Wednesday, June 1, 2011

On subleq machines

One of the most interesting talks at WISTP so far was David Naccache's talk who, as an invited speaker, used the time to talk about some projects he's currently working on with students and fellow researchers and one of those topics was subleq machines. I've heard about RISC and CISC machines, Turing machines, single- and multicore processors, reconfigureable processors, general-purpose and dedicated co-processors and a lot of other architectures before but a subleq machine was completely new to me. It's not about Complex Instruction Set Computing nor Reduced ISC but about Single Instruction Computing. Now this might initially sound stupid if not impossible but quite to the contrary: Not only is it possible to compute any instruction using sequences of the subleq instruction (a bit like NAND-logic where you build arbitrary gates from NAND gates) but there's also some sense to limiting yourself to just one instruction. But let me explain the subleq machine a bit more, first.


   subleq a b c

instruction computes the same as the following C pseudo code:

   *b = *b - *a;

   if (*b <= 0) { goto c; }

With this,

   subleq a, a, $+1

is the same as

   clear a

just to give an example of the construction of other instructions and David Naccache showed some more. Also, subleq isn't the only instruction which could be used for a SI(S)C machine but among all the instructions investigated so far, subleq was their favourite.

So why would you want to build such a subleq machine? One thing is, that it is a very simple machine and thus easy to analyze on the hardware level if you need to prove resilience to power analysis attacks and fault injection. It also fills the gap between theoretical fault injection ("I have this equation and if there's a fault in this value then...") and practical fault injection ("I have this device and point my laser at that position and something happens...") as a subleq machine is simple enough to be used within formal frameworks of theoretic computer science. Using the tools of theoretic computer science one may thus hope to prove for a specific subleq program that it is resilient for up to n faulty instructions.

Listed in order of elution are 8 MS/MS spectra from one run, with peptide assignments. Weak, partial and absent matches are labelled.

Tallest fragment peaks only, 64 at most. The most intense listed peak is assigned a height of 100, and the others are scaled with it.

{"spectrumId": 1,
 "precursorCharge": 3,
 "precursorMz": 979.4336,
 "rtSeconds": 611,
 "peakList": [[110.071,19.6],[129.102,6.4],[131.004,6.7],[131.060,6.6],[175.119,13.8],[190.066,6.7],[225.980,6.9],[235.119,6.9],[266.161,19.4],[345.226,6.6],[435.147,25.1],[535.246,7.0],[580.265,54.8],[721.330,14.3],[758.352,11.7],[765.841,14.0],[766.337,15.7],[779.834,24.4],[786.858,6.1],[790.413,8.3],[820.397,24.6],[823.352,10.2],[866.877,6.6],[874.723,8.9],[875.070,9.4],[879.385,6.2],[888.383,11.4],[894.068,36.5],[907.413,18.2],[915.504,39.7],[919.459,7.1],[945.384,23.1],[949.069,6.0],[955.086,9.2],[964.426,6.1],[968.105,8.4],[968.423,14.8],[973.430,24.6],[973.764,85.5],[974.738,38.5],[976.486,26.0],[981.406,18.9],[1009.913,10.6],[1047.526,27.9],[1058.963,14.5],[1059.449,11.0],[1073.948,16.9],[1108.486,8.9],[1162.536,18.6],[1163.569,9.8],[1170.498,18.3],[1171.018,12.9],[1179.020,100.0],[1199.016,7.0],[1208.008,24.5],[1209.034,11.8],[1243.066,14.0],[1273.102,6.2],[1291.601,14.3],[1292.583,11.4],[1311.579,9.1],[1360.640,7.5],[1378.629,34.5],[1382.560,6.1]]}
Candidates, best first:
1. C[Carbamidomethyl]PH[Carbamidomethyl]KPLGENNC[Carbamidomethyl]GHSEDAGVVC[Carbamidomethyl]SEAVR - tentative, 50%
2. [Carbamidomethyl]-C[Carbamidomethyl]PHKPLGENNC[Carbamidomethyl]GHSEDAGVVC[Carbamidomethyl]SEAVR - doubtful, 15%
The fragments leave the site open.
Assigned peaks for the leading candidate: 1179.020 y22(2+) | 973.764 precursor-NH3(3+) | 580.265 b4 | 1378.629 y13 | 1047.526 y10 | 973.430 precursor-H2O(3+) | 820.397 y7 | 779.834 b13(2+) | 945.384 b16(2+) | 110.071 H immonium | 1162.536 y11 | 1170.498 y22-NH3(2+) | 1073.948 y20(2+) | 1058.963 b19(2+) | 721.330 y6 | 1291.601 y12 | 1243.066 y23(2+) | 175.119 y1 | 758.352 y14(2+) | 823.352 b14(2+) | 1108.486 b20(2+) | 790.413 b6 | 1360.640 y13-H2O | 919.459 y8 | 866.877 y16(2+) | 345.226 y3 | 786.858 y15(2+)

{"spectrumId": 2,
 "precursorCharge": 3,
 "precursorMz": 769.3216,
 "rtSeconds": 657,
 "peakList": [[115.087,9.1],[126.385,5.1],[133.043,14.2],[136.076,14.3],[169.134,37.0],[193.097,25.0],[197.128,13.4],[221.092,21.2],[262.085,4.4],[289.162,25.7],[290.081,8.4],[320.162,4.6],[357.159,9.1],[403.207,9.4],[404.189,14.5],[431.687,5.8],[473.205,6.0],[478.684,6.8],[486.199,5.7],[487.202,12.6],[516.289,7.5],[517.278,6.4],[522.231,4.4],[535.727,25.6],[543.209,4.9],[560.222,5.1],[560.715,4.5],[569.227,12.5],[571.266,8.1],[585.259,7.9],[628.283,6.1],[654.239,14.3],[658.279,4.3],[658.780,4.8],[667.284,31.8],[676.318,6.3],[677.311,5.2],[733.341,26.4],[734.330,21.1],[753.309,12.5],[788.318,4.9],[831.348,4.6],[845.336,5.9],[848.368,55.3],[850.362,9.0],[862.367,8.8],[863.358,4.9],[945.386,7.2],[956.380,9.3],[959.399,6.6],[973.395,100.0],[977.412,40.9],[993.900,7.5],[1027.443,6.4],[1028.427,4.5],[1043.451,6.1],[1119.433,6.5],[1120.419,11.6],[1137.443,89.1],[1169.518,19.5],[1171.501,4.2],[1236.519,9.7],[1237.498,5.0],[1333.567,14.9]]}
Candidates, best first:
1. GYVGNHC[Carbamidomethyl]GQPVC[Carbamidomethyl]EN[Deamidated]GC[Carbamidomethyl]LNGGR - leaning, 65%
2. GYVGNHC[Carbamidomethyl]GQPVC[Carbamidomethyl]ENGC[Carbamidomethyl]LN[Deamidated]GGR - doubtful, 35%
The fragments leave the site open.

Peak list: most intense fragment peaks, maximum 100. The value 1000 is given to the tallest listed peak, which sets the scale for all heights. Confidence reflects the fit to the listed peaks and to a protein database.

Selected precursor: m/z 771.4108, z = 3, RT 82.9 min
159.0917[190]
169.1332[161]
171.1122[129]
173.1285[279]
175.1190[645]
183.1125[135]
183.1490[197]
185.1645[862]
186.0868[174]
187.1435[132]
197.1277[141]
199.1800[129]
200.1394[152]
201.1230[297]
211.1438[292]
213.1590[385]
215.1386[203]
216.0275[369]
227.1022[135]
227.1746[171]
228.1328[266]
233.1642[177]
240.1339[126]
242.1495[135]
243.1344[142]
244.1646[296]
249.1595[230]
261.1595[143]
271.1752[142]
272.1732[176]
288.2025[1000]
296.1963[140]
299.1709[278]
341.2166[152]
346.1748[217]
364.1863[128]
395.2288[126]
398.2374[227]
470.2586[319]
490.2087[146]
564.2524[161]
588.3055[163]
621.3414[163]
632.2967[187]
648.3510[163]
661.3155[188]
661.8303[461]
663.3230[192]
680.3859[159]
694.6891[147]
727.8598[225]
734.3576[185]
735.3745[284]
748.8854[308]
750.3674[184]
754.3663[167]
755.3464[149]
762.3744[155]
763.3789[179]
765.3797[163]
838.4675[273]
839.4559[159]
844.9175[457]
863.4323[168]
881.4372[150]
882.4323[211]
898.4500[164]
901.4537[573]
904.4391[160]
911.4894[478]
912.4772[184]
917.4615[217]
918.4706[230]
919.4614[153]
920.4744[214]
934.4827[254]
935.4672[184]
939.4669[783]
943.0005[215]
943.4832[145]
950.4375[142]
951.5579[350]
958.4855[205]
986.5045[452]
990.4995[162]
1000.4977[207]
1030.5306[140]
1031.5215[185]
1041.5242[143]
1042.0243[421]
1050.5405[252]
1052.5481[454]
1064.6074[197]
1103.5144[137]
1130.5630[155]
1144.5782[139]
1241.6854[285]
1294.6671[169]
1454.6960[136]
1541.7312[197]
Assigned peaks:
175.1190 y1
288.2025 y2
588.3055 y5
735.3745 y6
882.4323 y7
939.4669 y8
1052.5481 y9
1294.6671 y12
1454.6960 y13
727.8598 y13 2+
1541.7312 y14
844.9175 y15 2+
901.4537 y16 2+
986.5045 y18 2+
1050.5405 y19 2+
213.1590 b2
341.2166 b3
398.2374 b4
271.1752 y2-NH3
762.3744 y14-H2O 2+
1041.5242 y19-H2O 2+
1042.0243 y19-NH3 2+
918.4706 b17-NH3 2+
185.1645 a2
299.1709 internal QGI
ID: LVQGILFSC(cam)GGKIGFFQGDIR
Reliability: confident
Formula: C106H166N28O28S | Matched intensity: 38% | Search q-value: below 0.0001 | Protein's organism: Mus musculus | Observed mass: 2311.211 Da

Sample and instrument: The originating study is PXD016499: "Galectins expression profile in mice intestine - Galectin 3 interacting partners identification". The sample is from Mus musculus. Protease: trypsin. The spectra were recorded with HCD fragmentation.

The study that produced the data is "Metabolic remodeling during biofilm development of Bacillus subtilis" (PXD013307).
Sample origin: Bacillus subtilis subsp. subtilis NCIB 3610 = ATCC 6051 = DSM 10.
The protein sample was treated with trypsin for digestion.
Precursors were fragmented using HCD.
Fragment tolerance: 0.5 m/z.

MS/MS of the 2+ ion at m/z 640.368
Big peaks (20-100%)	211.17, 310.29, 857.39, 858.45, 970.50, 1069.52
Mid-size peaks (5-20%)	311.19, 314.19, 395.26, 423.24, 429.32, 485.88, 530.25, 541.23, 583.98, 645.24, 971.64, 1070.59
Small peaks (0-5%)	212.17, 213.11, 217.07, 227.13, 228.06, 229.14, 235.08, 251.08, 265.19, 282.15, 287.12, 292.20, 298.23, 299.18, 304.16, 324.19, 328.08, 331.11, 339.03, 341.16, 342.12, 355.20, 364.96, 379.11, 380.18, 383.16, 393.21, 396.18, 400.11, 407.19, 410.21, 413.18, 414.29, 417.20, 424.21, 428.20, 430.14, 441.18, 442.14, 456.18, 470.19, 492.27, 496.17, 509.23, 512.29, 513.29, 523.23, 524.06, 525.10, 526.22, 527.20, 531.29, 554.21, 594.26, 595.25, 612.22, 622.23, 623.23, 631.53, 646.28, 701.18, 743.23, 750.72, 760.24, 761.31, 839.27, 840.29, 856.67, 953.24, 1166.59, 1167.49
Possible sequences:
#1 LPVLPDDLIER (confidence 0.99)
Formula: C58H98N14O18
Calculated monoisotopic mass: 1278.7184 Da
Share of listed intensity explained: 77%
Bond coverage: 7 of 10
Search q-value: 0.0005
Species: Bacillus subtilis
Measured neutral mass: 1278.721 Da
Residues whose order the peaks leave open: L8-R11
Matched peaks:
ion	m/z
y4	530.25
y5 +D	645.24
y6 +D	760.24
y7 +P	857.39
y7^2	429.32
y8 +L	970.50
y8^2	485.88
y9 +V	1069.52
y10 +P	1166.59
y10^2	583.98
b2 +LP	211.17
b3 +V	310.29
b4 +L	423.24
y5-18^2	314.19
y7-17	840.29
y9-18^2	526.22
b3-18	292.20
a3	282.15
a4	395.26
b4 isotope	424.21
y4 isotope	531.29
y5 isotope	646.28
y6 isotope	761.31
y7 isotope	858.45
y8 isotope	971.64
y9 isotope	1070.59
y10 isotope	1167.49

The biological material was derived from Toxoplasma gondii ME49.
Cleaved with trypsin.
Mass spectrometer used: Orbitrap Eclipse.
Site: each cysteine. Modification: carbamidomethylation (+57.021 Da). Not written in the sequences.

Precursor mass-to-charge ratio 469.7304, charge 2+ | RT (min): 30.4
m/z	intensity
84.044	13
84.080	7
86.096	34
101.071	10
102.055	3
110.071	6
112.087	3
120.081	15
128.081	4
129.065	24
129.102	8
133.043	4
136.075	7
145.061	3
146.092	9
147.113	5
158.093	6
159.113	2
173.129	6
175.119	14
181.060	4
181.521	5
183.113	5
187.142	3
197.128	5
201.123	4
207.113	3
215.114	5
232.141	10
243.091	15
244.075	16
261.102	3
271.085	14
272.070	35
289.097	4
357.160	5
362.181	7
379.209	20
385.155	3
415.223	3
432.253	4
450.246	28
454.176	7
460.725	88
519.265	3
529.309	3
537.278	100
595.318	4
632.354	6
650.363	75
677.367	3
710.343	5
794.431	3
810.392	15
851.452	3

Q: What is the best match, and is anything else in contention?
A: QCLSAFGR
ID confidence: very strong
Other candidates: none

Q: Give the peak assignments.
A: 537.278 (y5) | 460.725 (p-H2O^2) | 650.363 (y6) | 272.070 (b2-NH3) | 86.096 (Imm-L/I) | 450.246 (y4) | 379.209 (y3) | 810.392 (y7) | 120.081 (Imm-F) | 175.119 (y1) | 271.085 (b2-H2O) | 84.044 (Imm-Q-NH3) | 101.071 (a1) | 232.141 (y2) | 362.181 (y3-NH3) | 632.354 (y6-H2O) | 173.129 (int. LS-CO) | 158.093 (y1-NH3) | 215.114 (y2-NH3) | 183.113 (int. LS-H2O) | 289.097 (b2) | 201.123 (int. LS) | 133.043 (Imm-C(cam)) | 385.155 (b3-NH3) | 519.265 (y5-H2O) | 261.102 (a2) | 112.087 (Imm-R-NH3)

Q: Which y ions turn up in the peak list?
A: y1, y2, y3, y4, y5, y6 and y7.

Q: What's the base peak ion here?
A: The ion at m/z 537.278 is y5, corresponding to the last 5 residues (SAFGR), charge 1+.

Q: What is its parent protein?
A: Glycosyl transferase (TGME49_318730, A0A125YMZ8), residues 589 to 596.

1. Subleq is not the simplest OISC. There are bit manipulating machines, which are much simpler yet still universal and with comparable power as arithmetic based OISCs.

  2. Yes, but neither David Naccache nor I claimed that subleq is the simplest machine possible. My perception of David's talk was that his goal isn't aiming at finding the simplest machine, but at finding a machine which is simple enough to fit it into theoretical frameworks, easily testable in an evaluation process and yet provides reasonable performance. Considering that it is work in progress, subleq seems to be the best trade off that David and his group have found so far.